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DOJ Policy In Capital Punishment Cases Called Inconsistent

Critics say that the Justice Department’s different approaches in a pair of mass-killing cases show that the Biden administration has failed to press for the elimination of capital punishment and is not applying clear standards in judging who, if anyone, should face the death penalty. On Monday, federal prosecutors begin the death penalty phase in the trial of Sayfullo Saipov, who was convicted last month on murder and terrorism charges for killing eight pedestrians with a truck on a New York City bike path in 2017. That comes days after DOJ announced an agreement allowing Patrick Crusius, who pleaded guilty to killing 23 people and injuring 22 while targeting Mexicans in a mass shooting at a Walmart in El Paso in 2019, to avoid the death penalty. Saipov’s lawyers sought a similar plea agreement in 2018 to spare his life, the Washington Post reports.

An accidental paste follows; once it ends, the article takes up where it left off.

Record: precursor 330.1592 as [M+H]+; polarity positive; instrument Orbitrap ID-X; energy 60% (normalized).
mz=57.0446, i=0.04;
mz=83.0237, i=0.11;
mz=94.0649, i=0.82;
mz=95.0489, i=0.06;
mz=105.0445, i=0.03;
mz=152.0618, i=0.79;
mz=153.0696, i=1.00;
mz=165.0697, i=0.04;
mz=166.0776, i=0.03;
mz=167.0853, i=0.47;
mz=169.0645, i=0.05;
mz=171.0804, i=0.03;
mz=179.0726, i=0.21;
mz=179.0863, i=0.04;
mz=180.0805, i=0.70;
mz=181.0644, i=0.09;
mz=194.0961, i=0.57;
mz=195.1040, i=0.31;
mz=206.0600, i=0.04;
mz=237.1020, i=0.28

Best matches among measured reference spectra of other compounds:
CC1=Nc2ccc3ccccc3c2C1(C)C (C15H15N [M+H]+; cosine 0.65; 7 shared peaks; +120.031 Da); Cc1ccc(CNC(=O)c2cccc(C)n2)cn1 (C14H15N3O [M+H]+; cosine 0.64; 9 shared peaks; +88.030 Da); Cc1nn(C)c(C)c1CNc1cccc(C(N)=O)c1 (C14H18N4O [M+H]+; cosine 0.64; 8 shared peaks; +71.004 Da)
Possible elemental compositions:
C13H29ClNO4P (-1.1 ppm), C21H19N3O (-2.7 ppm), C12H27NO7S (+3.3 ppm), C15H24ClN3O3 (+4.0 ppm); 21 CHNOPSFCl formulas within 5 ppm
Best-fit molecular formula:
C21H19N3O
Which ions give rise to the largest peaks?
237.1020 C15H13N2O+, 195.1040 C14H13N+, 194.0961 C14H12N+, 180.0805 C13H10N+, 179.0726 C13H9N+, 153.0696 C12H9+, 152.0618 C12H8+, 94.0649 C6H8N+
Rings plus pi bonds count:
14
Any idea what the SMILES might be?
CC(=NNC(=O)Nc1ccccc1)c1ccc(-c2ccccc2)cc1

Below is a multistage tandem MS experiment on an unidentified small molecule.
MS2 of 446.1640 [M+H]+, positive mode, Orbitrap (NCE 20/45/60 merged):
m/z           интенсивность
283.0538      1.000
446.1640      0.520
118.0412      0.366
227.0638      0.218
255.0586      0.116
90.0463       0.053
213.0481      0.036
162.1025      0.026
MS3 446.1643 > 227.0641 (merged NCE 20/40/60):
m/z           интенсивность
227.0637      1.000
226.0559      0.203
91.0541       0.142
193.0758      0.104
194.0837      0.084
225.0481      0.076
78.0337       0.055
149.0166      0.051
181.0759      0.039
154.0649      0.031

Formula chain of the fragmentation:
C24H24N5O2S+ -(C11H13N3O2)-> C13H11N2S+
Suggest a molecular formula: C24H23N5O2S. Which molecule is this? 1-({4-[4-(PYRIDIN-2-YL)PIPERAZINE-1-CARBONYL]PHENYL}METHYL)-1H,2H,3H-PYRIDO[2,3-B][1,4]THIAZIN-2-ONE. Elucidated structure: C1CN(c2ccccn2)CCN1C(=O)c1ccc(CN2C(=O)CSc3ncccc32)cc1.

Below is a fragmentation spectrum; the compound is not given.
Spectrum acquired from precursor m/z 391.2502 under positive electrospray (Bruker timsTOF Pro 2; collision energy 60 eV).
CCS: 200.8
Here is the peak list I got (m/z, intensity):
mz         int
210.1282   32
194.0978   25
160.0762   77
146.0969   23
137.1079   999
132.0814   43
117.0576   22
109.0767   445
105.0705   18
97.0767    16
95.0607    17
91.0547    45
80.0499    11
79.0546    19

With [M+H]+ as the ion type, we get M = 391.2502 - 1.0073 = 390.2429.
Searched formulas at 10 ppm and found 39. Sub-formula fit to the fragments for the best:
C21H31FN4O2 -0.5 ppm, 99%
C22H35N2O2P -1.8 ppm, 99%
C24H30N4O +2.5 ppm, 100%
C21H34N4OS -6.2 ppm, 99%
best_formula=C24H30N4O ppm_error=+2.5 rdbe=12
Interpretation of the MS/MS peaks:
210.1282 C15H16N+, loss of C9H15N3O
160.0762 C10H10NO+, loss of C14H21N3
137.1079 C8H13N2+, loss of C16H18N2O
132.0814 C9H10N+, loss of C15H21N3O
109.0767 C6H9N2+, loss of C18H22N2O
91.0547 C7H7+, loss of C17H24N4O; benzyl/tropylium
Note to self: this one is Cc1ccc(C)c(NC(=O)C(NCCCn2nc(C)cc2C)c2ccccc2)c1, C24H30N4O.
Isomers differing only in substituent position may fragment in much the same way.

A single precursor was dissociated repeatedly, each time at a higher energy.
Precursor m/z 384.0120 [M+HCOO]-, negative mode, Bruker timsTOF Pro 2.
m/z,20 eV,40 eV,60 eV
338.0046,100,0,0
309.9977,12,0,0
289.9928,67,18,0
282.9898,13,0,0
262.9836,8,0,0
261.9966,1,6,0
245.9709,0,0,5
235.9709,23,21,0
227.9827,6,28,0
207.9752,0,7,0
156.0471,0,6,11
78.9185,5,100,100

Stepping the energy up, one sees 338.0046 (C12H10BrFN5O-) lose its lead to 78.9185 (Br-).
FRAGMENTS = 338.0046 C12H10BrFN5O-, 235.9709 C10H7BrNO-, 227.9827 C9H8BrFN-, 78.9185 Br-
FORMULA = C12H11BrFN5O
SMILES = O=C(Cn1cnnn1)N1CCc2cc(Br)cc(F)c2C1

Analysts said the Justice Department’s decisions in those cases and others make it difficult to detect a consistent policy more than two years into the Biden presidency. As a candidate, Biden made promises to seek a capital punishment ban over concerns about how federal executions are carried out and how prosecutors have disproportionately targeted racial minorities and the poor. Attorney General Merrick Garland has deauthorized 25 death penalty cases started under previous administrations, and the Justice Department has not authorized any new capital cases since he took over in 2021. DOJ has continued to back capital convictions in appeals from Dylann Roof, a White man who fatally shot nine Black parishioners in Charleston, S.C., in 2015, and Dzhokhar Tsarnaev, who orchestrated a bombing that killed three at the Boston Marathon in 2013. Federal courts upheld both of their death penalty sentences. Seven federal capital cases, including Saipov’s, remain active. Among them is the government’s prosecution of Robert Bowers, set to stand trial in April on charges from the mass killing of 11 people at the Tree of Life synagogue in Pittsburgh in 2018.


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